Defining Moment

Thinking: the talking of the soul with itself.” Plato

Last month my book club read Catfish and Mandala by author Andrew Pham. The memoir chronicles Andrew’s bicycle trip through Vietnam in search of answers to the death of his transgender sister. Throughout his journey, which is less a log of his travels and more about finding a place where he belongs, Andrew laces his family’s past (their flight from war-torn Vietnam, their time as refugees and their eventual settlement in the United States) with his present-day life and frustrations.

Pat, a long-time member of our book club chose this memoir and led our conversation. She asked a number of great questions to facilitate our discussion of the book, but the one that stuck with me had to do with individual defining moments. She asked us if we could identify the one thing that we believed made us who we are today.

We went around the table. One person said that being uprooted often as a child impacted her adult decisions. Another spoke about the death of her mother. A few others mentioned how difficult it was to leave Quebec for Toronto or Vancouver.

When it was my turn, I wasn’t sure I could pinpoint one defining moment. How could there be just one? And what did it say about me? My primary caregiver was my grandmother. She died when I was four. My family immigrated to Canada (smuggling out their money and belongings which was prohibited by Egyptian law at the time), we didn’t resettle in Greece as most Greeks did after their businesses were nationalized in Egypt, but rather moved to Calgary where there were few other immigrants. We didn’t speak English. We had wanted to stay in Quebec. My mom was French and we all spoke French, but the Canadian government was settling the west and west we would go. My father didn’t have work when we first arrived but he kept trying to find something and eventually he did and then rose up the ranks.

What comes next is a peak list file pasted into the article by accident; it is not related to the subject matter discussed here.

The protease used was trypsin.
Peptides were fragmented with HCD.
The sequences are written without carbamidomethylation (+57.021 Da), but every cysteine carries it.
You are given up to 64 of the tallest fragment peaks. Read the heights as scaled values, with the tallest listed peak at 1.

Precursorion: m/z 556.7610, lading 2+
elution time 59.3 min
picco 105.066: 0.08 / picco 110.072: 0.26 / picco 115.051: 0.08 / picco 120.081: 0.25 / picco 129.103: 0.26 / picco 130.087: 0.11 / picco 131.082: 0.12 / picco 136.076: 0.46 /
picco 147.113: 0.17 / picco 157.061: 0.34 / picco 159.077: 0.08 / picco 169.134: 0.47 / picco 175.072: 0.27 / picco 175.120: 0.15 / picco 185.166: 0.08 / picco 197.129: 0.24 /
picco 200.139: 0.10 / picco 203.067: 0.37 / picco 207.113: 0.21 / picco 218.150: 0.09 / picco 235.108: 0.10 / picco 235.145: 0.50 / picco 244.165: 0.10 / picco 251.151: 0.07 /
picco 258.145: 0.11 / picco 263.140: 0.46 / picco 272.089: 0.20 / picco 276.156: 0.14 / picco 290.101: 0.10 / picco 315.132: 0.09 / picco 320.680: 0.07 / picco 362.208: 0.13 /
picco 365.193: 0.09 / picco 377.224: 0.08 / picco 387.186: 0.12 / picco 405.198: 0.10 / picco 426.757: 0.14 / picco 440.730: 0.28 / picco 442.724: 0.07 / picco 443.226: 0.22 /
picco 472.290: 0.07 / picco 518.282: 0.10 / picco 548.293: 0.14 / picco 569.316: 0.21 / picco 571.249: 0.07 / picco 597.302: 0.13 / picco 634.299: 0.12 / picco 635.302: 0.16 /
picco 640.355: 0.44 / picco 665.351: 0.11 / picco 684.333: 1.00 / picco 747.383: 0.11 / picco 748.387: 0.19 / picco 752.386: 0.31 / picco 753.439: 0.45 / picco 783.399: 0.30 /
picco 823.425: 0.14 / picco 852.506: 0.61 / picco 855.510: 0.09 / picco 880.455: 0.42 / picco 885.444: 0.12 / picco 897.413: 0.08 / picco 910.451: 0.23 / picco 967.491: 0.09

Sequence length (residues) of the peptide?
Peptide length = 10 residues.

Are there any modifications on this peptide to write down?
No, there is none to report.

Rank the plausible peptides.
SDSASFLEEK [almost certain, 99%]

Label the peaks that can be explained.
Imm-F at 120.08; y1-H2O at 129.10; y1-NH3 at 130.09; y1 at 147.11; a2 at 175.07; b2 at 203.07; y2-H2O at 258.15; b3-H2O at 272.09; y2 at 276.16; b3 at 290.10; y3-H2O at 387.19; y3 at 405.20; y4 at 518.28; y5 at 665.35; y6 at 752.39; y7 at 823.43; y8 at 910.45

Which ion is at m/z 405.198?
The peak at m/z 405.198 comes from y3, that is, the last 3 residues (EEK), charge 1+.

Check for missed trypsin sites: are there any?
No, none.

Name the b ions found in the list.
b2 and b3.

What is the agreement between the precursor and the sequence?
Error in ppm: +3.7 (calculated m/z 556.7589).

I thought about these early experiences in relation to my own life. I’ve always liked creating; doing something others hadn’t tried before. I suppose that is why I’ve had such a varied career, why I started the Whistler Writers Festival, and it’s likely how I found my way back to writing (my first love).

My childhood experiences are also responsible for my many moves. I’ve never lived in one place as long as I’ve lived in Whistler nor have I ever had one job as long as I’ve had the one with the Writers Festival (it must be the lucrative pay. Not!). Have I finally settled down? I don’t think so. It seems that both this community and the work I do stoke what I seem to need: movement, continual renewal, challenges, and the opportunity to be creative. Plus I think I’m still being defined by all the new experiences that come my way, both good and bad. I don’t think this ever stops, but that’s a discussion for another blog.

The point (and there usually is a point to my ramblings even when my husband doesn’t think so) I would not have given this any real thought (I’m a doer rather than a thinker) if it wasn’t for Pat’s excellent book choice (yes, I would recommend it) and her awesome, enlightened question. Thanks Pat for the opportunity to have a one on one with my soul.   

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